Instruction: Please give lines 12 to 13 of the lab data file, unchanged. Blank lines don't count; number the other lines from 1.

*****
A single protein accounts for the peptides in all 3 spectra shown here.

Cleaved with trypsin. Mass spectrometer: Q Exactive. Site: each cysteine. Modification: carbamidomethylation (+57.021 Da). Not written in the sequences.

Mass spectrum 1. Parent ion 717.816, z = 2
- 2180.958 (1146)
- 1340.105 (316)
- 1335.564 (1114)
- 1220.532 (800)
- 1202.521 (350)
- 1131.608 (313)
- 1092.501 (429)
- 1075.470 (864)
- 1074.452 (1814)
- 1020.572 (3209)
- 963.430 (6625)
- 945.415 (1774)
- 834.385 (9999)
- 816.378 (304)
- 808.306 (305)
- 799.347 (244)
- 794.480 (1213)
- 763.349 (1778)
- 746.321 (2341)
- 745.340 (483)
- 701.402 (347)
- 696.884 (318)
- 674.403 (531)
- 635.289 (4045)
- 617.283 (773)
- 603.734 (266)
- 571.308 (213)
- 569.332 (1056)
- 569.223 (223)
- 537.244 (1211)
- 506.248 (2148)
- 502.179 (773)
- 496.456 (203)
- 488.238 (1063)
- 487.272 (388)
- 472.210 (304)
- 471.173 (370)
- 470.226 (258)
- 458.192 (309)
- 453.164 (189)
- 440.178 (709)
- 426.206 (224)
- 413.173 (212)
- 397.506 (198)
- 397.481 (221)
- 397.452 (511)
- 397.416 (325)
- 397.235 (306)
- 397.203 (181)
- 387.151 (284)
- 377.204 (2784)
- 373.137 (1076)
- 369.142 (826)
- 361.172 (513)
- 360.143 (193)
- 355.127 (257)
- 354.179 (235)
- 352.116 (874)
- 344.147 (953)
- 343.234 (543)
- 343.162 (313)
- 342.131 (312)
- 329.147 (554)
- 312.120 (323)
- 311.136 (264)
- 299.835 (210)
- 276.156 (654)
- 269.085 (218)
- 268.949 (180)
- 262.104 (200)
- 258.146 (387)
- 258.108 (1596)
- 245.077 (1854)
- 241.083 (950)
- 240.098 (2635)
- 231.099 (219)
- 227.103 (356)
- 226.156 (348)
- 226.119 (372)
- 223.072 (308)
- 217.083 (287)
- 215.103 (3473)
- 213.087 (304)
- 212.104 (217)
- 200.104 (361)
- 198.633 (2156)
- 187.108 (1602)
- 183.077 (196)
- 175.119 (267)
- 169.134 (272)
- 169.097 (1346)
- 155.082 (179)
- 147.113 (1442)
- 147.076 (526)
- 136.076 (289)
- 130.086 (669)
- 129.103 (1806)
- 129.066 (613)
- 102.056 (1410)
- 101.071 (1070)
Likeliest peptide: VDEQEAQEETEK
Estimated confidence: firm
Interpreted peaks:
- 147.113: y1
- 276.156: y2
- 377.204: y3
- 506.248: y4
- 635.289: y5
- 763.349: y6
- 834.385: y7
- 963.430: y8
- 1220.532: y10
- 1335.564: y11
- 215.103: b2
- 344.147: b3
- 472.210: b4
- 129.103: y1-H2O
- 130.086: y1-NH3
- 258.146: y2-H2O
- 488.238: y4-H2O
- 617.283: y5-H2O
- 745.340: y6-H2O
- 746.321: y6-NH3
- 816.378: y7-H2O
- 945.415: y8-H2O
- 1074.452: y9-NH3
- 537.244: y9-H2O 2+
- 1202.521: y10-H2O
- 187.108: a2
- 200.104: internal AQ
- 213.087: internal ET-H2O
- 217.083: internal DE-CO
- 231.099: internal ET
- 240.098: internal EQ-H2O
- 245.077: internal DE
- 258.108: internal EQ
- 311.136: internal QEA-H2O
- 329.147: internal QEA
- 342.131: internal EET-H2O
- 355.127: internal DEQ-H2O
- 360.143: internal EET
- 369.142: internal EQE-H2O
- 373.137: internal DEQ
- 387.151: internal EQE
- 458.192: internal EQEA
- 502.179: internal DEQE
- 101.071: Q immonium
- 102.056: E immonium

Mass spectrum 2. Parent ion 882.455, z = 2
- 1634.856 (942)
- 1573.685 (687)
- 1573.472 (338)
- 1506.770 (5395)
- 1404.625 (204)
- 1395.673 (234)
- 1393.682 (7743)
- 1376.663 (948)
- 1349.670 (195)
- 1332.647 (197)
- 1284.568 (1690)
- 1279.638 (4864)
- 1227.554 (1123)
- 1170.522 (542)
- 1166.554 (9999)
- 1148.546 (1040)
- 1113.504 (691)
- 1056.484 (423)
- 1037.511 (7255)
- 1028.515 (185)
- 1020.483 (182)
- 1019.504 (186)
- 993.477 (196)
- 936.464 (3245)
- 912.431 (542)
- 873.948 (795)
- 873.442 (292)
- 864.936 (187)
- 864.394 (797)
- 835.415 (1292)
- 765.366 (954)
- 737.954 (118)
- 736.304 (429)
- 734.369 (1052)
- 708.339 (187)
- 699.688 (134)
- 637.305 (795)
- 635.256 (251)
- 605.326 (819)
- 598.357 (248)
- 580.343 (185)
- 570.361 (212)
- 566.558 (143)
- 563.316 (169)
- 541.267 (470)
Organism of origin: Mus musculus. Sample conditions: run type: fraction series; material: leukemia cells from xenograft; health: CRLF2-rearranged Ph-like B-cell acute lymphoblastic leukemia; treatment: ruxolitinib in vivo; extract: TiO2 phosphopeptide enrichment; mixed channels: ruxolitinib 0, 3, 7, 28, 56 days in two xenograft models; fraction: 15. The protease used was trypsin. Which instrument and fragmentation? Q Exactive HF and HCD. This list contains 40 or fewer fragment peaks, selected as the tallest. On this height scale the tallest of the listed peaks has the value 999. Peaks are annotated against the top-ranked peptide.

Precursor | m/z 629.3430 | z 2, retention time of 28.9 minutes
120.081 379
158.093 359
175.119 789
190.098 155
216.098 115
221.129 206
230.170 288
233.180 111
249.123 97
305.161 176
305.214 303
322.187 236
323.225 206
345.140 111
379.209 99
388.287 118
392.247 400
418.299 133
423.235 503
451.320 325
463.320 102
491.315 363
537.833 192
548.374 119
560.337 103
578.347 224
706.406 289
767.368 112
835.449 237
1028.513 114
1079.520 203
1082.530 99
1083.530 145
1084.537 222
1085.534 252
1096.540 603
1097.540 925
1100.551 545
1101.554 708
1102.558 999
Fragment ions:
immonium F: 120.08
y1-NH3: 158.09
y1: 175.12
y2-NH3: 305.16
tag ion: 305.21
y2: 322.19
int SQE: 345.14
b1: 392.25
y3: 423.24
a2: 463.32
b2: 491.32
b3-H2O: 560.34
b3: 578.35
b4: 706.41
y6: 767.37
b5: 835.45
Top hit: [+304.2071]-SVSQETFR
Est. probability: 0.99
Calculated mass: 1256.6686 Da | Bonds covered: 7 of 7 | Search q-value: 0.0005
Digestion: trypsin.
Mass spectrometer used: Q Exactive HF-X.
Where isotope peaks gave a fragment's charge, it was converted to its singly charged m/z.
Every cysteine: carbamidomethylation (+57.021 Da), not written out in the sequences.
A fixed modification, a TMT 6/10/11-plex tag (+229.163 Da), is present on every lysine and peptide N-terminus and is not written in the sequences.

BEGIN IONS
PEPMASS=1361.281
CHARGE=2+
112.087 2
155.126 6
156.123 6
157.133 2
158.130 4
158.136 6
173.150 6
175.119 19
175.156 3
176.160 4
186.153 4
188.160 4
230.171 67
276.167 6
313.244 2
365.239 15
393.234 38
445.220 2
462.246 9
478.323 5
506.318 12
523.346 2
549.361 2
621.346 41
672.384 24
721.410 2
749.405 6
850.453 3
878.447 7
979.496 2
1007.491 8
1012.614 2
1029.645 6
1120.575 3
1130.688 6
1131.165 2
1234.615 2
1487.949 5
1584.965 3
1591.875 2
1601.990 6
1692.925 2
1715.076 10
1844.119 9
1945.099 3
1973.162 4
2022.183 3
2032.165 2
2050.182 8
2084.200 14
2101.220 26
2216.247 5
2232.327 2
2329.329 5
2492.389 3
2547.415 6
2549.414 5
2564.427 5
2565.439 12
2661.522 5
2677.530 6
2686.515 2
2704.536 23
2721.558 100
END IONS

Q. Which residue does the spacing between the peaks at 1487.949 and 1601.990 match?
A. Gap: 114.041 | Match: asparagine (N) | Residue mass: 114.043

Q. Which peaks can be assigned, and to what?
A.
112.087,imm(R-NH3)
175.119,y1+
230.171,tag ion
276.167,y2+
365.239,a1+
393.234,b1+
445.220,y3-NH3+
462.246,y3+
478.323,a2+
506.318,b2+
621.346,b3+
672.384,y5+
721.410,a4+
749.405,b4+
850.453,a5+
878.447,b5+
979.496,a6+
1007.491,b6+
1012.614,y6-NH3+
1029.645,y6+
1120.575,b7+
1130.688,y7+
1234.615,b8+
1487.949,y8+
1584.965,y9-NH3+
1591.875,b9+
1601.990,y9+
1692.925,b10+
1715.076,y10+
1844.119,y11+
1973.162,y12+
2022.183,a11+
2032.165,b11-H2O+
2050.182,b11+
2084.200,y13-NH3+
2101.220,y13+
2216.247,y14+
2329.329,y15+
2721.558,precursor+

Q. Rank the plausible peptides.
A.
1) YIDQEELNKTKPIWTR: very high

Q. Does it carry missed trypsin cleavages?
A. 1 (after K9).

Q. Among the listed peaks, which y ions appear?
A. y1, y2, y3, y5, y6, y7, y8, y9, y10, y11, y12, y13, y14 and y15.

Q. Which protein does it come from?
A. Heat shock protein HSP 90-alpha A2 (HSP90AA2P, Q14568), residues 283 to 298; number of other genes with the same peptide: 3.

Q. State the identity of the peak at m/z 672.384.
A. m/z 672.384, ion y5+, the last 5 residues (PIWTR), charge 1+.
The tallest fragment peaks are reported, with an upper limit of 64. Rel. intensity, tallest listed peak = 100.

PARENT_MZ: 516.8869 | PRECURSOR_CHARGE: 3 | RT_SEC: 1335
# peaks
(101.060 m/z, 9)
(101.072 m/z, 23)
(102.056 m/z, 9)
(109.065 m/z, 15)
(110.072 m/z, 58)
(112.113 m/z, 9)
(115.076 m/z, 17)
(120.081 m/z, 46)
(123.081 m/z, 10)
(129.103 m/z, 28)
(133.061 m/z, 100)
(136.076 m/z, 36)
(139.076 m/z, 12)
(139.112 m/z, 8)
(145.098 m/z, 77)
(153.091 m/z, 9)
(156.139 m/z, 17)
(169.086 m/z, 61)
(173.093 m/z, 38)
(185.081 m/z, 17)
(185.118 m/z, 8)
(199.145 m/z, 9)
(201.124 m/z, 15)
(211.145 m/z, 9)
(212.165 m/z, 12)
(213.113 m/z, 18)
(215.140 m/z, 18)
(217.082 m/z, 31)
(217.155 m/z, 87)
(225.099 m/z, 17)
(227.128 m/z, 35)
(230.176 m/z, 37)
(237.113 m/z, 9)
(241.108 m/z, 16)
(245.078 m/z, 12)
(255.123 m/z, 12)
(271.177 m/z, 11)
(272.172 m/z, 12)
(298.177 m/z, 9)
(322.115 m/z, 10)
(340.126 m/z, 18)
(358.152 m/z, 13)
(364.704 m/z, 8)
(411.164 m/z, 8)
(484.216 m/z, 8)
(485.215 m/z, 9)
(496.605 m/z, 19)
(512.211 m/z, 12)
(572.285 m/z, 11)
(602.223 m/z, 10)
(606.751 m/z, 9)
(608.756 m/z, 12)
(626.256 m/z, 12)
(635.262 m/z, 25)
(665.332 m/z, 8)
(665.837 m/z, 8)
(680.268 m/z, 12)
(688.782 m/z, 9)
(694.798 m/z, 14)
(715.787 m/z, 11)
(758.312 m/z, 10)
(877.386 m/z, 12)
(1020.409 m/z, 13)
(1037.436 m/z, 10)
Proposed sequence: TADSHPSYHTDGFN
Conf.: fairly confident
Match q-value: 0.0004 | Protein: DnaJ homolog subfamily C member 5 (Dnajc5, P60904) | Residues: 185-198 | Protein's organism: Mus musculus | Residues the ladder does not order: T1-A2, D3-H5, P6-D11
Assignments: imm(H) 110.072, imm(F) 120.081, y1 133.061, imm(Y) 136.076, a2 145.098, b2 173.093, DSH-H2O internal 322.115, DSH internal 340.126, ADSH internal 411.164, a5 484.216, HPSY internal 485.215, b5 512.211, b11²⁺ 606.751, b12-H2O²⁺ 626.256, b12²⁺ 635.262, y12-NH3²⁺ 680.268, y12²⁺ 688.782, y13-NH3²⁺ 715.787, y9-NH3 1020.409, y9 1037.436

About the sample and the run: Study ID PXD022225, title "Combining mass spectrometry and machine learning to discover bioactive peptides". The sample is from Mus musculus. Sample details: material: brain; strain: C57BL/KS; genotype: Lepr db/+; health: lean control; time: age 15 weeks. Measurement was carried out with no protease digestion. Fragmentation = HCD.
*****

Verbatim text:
- 1074.452 (1814)
- 1020.572 (3209)